What African Theologians can teach the Emerging Church

Part Two

The Question of Identity: Ancient Parents and African Siblings

Two test cases: Early Church Fathers and African Theologians

Church Fathers– -church fathers interacted w/ both Judaism and Graeco-Roman culture. The question of Judaism concerns their religious past, seeking a dis/continuous relationship with it. So they appropriated OT and NT as the unified revelation of Christ. The question of identity in this is who are we is relations to our religious past. The question concerning Greaco-Roman cultural tradition is who are we in this place, and how can we understand this tradition through Christ.

i.Justifying Identity- or the Triumph of Barbarism

Tatian and Tertullian sought to vindicate Christian Identity against Hellenism. They wanted to show that Christianity in no way came from, or was indebted to Greek thought or life, and that Hellenism (its philosophical systems and religious life) were dangerous to Christian identity. In fact, Greek philosophy is really a misunderstanding of Moses, who is much before Greek philosophy, meaning that Christians are more ancient than Greeks. (Tatian). This vindicated the Truth of the Gospel outside of and before Greek criteria of acceptability/rationality. Also, Tertullian was still arguing for the right to exist and think as a Christian. His viewpoint is not the evaluation/engagement of culture, but a religious question of faithfulness amidst paganism. Yet, for both Tatian and Tertullian a defense of Identity loses its ability to be an effective witness within dominant culture. (see p. 140)

ii. Identity as Fulfillment- Justin Martyr and Clement of Alexandria

These theologians seek to establish Christian identity as not just the culmination of the Jewish tradition, but also as the apex of Greek tradition. Justin is not attempting to fuse Christian faith with Greek ideals, rather he attempts to show that the best and brightest of the Greek philosophical tradition, in thoughts, and in persons, was the work of the eternal Word, because Truth has only one source, and that is Christ. The fulfillment-culture Justin Martyr “But his spirit of wisdom was present in very man as his highest intellect, so that not only does Christ represent the culmination of the prophecy of a single religion, even though that is the most ancient religion, but He is the incarnation of the Universal Intelligence which it has been the hopeless struggle of every philosopher to understand.” The answer to the sneers of the philosophers that Christianity was not worthy of an intelligent man’s consideration was thus the counter-attack that philosophy had failed, and that only in Christianity was the end of philosophy to be found.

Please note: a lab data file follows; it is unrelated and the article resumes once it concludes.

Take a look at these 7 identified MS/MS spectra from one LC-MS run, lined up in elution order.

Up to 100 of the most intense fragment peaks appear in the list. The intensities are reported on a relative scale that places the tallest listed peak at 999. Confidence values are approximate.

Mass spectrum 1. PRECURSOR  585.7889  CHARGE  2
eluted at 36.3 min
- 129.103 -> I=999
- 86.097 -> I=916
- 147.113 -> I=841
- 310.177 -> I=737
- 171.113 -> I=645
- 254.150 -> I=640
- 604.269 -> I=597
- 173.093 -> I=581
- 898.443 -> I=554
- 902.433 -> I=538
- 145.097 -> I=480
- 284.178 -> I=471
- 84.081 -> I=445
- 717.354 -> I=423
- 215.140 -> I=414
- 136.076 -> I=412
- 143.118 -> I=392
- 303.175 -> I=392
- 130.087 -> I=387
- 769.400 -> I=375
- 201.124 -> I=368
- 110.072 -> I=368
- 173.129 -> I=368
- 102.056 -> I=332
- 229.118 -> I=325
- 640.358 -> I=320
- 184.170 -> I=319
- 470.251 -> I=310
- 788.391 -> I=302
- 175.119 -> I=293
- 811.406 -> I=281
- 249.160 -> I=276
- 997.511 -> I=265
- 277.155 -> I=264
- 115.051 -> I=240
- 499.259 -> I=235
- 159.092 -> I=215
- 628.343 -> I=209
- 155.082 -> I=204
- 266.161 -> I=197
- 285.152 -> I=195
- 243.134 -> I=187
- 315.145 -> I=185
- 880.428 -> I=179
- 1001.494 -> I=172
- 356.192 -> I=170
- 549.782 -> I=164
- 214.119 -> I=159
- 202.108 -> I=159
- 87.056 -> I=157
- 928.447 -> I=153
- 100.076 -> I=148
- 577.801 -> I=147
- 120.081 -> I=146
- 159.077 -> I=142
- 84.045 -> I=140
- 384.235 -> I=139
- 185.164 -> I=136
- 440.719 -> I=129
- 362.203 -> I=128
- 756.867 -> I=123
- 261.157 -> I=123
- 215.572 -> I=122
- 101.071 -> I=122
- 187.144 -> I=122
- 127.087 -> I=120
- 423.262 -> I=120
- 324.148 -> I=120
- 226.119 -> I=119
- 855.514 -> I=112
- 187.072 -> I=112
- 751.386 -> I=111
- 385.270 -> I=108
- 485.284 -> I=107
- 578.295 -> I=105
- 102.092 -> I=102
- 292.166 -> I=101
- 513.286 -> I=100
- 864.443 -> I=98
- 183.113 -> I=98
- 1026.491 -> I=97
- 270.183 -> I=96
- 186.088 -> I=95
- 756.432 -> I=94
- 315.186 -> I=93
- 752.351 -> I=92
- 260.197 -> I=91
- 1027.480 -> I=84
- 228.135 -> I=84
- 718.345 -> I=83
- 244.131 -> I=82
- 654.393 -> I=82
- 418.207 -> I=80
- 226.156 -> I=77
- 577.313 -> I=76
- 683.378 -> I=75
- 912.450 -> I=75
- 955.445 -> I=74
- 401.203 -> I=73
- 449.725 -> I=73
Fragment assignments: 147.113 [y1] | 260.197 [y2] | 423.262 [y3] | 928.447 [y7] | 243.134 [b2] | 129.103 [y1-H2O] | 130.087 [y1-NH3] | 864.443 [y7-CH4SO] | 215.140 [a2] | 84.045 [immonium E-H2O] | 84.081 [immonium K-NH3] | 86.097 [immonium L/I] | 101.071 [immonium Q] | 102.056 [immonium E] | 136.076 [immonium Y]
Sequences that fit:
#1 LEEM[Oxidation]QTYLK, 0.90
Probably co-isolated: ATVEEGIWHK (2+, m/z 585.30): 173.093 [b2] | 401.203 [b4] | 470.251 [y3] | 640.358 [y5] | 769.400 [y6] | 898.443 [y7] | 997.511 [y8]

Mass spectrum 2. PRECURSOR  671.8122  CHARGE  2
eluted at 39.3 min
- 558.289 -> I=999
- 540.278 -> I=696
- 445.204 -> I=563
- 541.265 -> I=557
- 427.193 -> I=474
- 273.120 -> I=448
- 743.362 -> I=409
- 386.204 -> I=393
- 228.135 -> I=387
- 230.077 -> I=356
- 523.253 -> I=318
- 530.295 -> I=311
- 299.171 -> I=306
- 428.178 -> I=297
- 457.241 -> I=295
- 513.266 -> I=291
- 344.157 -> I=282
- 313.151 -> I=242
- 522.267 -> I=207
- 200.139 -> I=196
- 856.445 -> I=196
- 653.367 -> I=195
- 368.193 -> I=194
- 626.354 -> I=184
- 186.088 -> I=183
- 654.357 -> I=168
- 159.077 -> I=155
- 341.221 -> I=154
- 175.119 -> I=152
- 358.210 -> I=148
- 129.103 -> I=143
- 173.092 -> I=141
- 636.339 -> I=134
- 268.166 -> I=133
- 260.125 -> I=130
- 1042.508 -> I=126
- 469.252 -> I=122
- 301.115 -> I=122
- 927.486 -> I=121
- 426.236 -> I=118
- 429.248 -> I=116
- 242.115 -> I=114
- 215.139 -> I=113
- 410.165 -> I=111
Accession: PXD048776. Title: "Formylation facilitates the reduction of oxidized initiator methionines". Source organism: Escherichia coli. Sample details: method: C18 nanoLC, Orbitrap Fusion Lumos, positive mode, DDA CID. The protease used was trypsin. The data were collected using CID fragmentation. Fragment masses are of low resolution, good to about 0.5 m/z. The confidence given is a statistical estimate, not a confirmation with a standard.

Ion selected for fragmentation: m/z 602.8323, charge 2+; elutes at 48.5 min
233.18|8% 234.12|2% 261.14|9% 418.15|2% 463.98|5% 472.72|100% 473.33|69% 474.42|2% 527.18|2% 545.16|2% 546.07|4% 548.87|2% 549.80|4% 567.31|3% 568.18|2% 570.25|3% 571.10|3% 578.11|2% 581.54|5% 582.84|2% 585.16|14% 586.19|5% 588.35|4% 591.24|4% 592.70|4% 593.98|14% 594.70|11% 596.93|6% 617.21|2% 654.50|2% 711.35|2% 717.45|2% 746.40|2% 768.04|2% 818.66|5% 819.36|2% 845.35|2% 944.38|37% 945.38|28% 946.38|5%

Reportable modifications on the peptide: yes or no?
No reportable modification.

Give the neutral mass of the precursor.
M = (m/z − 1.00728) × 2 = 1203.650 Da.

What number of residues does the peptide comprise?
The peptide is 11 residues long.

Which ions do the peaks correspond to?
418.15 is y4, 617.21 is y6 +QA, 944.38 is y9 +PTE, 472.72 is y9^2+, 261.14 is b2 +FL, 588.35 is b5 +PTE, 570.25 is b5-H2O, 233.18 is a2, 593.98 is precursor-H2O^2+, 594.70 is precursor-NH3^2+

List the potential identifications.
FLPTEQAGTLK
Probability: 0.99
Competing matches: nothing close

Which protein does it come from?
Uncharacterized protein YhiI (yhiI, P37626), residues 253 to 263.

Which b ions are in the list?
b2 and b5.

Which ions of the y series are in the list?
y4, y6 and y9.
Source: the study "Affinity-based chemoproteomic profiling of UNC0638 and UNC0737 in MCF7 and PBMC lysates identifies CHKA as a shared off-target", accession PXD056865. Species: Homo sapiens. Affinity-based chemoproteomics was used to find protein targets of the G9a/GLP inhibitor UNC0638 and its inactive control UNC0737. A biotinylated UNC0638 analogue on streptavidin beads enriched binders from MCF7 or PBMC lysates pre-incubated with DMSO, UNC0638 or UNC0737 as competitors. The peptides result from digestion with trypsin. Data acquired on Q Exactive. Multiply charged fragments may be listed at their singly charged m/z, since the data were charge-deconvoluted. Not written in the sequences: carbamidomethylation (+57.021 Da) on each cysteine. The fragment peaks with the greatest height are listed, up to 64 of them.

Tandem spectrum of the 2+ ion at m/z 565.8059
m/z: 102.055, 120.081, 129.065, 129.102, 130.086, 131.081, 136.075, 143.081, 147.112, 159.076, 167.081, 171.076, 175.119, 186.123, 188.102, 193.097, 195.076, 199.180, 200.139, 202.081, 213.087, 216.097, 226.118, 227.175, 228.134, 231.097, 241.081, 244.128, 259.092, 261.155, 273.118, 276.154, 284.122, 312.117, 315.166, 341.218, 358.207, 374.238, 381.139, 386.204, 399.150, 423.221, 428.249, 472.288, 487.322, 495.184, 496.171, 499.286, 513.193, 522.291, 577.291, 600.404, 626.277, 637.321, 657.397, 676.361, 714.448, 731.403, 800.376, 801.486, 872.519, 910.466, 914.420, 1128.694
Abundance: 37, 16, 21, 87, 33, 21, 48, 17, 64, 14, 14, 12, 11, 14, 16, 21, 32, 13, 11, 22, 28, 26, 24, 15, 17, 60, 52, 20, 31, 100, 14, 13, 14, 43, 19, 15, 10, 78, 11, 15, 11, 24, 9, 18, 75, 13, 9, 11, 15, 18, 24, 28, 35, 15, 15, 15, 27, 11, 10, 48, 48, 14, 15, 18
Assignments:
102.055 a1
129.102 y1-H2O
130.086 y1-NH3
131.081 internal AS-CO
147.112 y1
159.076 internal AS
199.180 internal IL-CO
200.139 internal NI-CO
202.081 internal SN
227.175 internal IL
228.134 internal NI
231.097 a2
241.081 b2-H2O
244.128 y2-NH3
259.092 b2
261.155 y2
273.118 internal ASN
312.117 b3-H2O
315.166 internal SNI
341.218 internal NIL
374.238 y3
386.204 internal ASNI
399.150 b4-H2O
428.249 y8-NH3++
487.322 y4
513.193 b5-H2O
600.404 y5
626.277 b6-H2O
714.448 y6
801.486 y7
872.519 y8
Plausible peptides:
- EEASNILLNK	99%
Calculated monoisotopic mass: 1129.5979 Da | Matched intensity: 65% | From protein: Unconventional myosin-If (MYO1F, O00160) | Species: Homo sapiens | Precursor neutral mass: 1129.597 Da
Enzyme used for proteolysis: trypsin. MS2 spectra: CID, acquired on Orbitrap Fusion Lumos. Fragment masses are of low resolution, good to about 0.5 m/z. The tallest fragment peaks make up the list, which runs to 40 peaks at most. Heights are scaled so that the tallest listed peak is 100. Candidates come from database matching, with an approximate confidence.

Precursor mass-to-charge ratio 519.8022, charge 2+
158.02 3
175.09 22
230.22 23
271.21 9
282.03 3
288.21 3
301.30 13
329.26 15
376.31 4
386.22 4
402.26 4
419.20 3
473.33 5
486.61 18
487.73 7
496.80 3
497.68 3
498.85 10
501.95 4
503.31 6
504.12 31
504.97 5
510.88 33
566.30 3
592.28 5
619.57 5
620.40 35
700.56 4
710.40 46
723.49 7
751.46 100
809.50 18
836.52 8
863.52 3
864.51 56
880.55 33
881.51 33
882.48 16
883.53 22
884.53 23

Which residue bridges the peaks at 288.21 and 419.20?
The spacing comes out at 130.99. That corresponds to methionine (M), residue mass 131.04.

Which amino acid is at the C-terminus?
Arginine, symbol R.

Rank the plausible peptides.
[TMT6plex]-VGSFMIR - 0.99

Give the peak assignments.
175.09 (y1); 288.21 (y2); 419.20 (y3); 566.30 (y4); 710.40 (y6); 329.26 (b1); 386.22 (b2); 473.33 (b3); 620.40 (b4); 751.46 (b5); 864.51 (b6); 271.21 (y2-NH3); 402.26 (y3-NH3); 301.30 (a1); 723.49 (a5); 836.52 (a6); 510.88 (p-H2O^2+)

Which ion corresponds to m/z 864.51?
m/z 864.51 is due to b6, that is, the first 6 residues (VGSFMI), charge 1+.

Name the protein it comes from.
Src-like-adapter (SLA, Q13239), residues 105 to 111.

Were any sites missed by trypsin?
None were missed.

African Fathers– For African Theology it is who are we as African Christians in relationship to Missionary/Western Christianity (religious past) and Traditional African religions (cultural present). Concerning Missionary Christianity, instead of positively appropriating their religious past like the church fathers, they are needing to critically disentangle themselves from Western Christianity. They are de-westernizing Christianity in their process of self-definition as a means of dealing w/ their religious past. And concerning their cultural present, African Theologian see Christianity as fulfillment of Africa traditions.

i. Fulfillment of Africa– The theologian Idowu sees that God was already at work in africa, revealing himself as the one God. Africans are really monotheists. Mbiti sees Church as the fulfillment of aspirations of tribe, family, community. Aspirations are not destroyed, but fulfilled in the church.

ii. Indigenous Church: Idowu– Indigenization of the church. “We mean by it simply that the Church should bear the unmistakable stamp of the fact that she is the Church of God in Nigeria. It should be no longer an outreach or a colony of Rome, Canterbury or Westminster Central Hall in London, or the vested interests of some European or American Missionary Board…the Church in Nigeria should be the Church which affords Nigerians the means of worshipping God as Nigerians; that is, in a way which is compatible with their own spiritual temperament, of singing to the glory of God in their own way, of praying to God and hearing Hid Holy Word in idiom whih is clearly intelligible to them…She should be…the spiritual home of Christian Nigerians, a home in which they breathe an atmosphere of spiritual freedom.”

iii. Indigenous Church: Mbiti “Mbiti makes a distinction between Christianity on the one hand, and the Christian Faith or the Gospel, on the other. Christianity, which ‘results from the encounter of the Gospel with any given local or regional community/society,’ is always indigenous and, by definition, culture bound. The Gospel is God given, Christianity is a result from the encounter with the Gospel in a local cultures. African theologian John Mbiti says, “We can add nothing to the Gospel, for this is an eternal gift of God; but Christianity is always a beggar seeking food and drink, cover and shelter from the cultures it encounters in it never-ending journeys and wanderings.” Also, “To speak of ‘indigenising christianity’ is to give the impression that Christianity is a ready-made commodity which has to be transplanted to a local area. Of course, this has been the assumption followed by many missionaries and local theologians. I do not accept it any more.” This is Mbiti’s argument against contextualization (which assumes an unchanging essence of Christianity.

These are my summary notes of Bediako’s text/argument. In Part 3 I will look at an appropriation of this method of “theology and identity” based in religious tradition and cultural present for our postmodern, Wester context.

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